Workshop on Facilitating Compliance with Lokpal and Lokayukta Act 2013 organized by Socio Research & Reform Foundation (NGO)-SRRF
SRRF’s Centre for Responsible CSO Boards (CSObGOV) organized a half day session Facilitating Compliance with Lokpal Act by NGOs at India International Centre (Annexe) on Thursday 7th July 2016 form 2:00 PM to 5:PM
The workshop discussed the latest provisions in the Lokpal & Lokayukta Act 2013. It particularly looked at the applicability of the Act to NGOs, explaining the provisions, going through the format of Returns prescribed (field by field) and consequences of non-compliance. The aim of the workshop was to facilitate NGOs comply with the legislation and bring clarity on this issue to the Sector.
There were 70 (+) participants at the workshop from CSOs (NGOs), and individuals involved and working in this sector.
After a welcome by the President of SRRF, Mr Vijay Sardana, which set the context for the consultation in the light of the need for CSOs to be accountable and transparent, since they performed such an important development role in the country. Mr Sardana highlighted the fact that the Act could be a way to strengthen Boards with strong and good governance and leadership. His note was then added to by CA Subhash Mittal, by highlighting the fact that the Act and its ramifications needed to be looked at in the context of a difficult environment for NGOs and the need for greater accountability and transparency, and ways and means to bring a positive focus on the good development work that CSOs (NGOs) do.
First Technical Session by Mr Mittal covered – major provisions of the Act; applicability to NGOs; annual return filing; consequences of not filing; and current status of implications.
Mr Deepak Bansal then went into the details of the preparation of the annual returns and took the audience through this part, section by section.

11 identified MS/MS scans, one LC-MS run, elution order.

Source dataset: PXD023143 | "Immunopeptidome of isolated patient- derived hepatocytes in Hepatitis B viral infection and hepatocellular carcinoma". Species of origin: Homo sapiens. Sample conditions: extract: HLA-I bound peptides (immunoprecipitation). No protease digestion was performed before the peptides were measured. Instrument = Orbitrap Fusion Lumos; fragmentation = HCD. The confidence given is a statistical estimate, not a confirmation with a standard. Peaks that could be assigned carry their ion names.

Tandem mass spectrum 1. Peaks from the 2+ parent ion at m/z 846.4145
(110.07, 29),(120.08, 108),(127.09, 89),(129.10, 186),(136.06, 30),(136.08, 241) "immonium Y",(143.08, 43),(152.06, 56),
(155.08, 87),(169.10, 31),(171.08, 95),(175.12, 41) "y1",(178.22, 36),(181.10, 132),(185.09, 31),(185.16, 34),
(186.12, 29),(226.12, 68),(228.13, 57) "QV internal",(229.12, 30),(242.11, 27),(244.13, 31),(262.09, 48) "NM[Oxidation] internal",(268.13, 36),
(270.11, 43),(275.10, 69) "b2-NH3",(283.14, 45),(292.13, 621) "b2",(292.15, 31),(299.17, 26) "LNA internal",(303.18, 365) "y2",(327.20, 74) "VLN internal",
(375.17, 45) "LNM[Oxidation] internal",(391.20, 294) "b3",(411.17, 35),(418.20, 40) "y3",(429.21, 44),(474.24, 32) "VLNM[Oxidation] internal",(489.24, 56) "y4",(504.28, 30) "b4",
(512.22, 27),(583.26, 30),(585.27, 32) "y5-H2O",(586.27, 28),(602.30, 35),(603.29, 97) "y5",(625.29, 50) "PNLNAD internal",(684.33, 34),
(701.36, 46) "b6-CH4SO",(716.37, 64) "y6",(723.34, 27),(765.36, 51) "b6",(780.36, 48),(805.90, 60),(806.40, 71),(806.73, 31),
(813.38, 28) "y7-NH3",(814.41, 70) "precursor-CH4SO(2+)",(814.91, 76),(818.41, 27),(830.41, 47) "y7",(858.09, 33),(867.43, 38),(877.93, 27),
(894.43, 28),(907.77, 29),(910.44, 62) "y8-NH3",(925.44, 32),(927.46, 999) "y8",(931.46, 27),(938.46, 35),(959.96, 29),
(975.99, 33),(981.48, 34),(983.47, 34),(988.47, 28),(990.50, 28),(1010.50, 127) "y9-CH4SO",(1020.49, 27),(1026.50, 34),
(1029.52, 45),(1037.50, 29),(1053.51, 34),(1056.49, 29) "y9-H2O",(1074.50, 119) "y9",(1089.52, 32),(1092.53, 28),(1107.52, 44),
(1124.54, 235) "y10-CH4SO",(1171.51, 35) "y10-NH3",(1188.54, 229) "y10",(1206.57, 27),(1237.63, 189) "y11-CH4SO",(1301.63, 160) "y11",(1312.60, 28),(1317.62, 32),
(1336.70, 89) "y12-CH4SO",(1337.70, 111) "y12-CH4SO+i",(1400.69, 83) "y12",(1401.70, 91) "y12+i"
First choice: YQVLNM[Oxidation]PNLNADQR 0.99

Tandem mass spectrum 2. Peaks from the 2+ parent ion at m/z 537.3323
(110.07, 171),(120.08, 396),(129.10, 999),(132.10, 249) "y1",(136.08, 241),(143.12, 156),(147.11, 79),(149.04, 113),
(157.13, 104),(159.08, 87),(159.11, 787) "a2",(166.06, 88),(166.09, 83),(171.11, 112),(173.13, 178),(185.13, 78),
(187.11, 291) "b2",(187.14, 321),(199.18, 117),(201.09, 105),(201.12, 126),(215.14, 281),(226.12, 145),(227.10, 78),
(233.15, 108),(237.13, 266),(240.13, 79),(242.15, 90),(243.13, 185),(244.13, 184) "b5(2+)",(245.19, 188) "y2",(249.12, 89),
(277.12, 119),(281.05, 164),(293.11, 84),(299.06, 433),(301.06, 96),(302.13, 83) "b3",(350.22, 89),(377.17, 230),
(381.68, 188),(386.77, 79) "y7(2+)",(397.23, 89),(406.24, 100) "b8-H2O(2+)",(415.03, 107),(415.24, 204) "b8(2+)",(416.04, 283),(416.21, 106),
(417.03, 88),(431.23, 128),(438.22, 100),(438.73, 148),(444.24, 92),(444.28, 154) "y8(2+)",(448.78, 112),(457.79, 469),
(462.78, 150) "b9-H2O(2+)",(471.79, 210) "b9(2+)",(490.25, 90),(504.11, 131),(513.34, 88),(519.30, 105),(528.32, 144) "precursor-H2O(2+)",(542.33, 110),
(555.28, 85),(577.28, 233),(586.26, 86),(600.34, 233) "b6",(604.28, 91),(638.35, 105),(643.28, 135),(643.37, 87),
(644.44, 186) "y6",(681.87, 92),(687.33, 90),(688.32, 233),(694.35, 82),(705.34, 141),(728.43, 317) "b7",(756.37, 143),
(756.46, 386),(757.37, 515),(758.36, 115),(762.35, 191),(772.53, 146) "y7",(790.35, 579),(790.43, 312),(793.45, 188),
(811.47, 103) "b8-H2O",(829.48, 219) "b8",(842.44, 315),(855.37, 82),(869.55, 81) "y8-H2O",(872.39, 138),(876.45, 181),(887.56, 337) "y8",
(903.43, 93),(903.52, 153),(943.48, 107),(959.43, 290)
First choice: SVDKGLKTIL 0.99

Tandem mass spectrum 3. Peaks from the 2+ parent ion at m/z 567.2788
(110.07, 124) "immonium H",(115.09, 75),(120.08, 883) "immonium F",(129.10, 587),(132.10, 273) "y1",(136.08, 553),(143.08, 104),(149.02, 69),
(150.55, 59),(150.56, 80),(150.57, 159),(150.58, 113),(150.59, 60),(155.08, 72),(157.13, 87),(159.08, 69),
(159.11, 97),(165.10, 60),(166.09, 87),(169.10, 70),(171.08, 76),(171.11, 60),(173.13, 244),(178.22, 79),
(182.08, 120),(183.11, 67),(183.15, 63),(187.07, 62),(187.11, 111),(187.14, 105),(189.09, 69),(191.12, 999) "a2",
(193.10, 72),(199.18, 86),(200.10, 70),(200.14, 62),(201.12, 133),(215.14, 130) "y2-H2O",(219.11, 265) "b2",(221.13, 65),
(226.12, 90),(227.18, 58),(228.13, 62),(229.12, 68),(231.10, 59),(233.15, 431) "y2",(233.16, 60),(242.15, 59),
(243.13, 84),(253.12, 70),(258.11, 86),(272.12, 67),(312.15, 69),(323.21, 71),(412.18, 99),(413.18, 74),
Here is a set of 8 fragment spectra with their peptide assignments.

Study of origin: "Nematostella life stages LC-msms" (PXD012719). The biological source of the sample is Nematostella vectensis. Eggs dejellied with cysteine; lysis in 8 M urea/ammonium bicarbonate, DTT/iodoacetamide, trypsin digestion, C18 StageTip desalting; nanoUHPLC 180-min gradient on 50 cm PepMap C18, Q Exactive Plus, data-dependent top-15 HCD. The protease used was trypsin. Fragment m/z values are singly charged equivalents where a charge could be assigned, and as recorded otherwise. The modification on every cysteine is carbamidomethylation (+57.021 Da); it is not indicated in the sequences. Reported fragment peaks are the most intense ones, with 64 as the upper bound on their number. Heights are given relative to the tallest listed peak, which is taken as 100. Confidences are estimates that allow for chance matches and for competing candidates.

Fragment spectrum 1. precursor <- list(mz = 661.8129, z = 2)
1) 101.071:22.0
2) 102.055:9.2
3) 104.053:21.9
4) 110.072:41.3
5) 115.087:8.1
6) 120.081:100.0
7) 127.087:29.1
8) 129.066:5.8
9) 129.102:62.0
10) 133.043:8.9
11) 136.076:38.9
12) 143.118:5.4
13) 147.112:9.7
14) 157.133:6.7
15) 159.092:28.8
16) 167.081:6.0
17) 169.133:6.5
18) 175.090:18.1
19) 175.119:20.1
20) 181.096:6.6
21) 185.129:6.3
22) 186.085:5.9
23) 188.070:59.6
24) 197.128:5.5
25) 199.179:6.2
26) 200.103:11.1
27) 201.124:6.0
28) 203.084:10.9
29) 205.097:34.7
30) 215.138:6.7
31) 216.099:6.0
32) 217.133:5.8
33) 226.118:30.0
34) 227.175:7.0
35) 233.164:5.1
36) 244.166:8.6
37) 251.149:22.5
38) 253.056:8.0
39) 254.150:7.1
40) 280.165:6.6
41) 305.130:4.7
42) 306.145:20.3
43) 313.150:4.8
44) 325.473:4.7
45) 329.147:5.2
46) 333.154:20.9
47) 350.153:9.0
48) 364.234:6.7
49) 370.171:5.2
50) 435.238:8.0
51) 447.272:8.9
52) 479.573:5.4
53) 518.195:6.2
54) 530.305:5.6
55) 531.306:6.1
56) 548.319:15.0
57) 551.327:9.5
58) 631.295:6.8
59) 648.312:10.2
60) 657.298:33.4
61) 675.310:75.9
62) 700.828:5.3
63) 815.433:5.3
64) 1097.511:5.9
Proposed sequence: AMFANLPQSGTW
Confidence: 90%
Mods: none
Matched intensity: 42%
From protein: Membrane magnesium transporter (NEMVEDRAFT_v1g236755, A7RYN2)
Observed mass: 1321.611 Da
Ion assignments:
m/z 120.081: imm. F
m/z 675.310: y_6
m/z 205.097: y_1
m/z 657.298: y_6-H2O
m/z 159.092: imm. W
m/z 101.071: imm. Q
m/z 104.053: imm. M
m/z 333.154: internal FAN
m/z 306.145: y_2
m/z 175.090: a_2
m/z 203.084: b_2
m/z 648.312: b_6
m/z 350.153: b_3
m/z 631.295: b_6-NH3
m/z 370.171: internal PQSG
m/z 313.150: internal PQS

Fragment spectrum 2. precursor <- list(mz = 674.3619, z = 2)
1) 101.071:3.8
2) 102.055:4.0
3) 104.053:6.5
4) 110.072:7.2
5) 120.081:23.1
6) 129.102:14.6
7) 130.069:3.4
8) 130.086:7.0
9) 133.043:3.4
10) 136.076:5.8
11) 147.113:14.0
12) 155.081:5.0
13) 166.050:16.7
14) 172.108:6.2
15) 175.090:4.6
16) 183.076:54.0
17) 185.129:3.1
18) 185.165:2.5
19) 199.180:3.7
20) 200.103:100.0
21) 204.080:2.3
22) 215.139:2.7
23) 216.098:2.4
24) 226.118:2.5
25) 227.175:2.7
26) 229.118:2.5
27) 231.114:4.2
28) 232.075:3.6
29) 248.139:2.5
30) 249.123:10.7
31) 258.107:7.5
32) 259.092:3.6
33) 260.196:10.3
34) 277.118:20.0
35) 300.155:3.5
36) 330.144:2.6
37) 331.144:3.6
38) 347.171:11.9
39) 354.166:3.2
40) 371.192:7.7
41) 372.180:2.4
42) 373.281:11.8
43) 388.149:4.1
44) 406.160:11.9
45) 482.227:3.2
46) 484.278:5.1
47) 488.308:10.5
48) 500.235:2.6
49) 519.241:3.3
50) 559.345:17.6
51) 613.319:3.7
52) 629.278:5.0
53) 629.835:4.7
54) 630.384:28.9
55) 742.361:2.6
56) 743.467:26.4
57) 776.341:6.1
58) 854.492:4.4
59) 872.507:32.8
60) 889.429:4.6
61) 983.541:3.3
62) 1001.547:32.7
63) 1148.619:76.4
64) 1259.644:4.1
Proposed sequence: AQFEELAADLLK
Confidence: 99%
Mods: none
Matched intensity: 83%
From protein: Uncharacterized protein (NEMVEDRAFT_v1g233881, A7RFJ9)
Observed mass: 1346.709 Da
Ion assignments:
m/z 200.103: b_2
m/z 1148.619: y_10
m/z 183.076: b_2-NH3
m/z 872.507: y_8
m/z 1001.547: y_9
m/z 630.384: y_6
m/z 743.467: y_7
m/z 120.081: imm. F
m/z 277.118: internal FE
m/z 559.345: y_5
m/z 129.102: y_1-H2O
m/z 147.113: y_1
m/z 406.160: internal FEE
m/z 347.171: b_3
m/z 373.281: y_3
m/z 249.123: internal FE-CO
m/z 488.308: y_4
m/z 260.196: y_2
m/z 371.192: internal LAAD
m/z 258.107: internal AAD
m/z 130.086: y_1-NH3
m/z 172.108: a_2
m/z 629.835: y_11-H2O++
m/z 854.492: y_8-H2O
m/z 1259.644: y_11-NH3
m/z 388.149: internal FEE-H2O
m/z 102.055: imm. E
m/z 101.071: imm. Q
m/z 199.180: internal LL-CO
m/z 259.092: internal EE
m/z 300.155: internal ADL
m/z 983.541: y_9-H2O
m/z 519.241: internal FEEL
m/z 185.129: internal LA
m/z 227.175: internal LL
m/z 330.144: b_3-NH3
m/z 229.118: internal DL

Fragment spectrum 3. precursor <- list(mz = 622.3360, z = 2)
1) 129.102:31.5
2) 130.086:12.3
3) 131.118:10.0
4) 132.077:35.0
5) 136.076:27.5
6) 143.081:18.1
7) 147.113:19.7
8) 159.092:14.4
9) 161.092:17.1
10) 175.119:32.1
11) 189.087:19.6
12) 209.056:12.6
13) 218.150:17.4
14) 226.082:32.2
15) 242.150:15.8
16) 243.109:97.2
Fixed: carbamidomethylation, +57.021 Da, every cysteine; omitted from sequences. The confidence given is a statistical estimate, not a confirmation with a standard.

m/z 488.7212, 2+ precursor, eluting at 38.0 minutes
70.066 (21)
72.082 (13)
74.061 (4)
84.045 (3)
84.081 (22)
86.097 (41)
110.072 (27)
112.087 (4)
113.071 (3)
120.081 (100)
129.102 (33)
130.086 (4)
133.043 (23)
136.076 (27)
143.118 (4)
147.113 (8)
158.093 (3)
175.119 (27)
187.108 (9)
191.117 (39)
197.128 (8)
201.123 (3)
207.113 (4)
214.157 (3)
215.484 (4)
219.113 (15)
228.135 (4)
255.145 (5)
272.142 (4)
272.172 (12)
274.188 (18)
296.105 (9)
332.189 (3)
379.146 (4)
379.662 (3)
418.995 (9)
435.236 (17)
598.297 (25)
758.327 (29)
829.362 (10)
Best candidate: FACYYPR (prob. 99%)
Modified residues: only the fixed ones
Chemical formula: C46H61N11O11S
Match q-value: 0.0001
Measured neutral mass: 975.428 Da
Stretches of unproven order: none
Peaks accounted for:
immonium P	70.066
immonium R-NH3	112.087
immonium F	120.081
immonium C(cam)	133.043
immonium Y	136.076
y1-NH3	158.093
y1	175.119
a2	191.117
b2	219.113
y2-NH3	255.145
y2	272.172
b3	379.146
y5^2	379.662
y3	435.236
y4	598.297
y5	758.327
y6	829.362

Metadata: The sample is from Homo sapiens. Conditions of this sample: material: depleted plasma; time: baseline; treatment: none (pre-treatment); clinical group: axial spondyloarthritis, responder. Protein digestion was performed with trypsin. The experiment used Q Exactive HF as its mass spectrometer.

The entire proceedings were interspersed with lively questions and repartees.
Some of the key concerns that were voiced were as follows:
- This Act seeks to cover individuals who either work in CSOs (NGOs) or are Board and Executive Committee members- the obligation to report was not of the organization but of the individual.
- As of now the returns have to be filed in with the competent authority mentioned in the Act by 31st July 2016; most people felt this was unrealistic
- Board members were resigning, as would HNIs (High Net-worth Individuals) who have joined these Boards to contribute to development of society through resources and their expertise. They are not remunerated for these efforts in the NGOs that they support
- Putting this information on websites of MHA violates the confidentiality of this information for the individual concerned
- Many aspects of the Act are linked to interpretation for example to what extent staff is covered and which staff. Are all Board members covered or only those who hold the office of a Secretary, Treasurer or Chairperson.
- NGOs should take up the issues with the right and competent authority in the MHA – appreciating the ambit and focus of the Act but asking for clarifications as well as why it should apply only to CSOs (NGOs) who only deal with limited resources as opposed to the Corporate sector and its office bearers
- The implementation has been postponed many times when the Act earlier applied only to Public servants who were Government employees
- A final recommendation was to join up Groups on this issue and develop a concrete action plan to take to the right authority in the Government with recommendations for changes ASAP – include the comments from this workshop- in a preliminary letter to this authority followed by a meeting.
The session closed with a vote of thanks by Ms. Alka Pathak, Member, Core Team, SRRF’s Centre for Responsible CSO Boards and some high tea for the participants.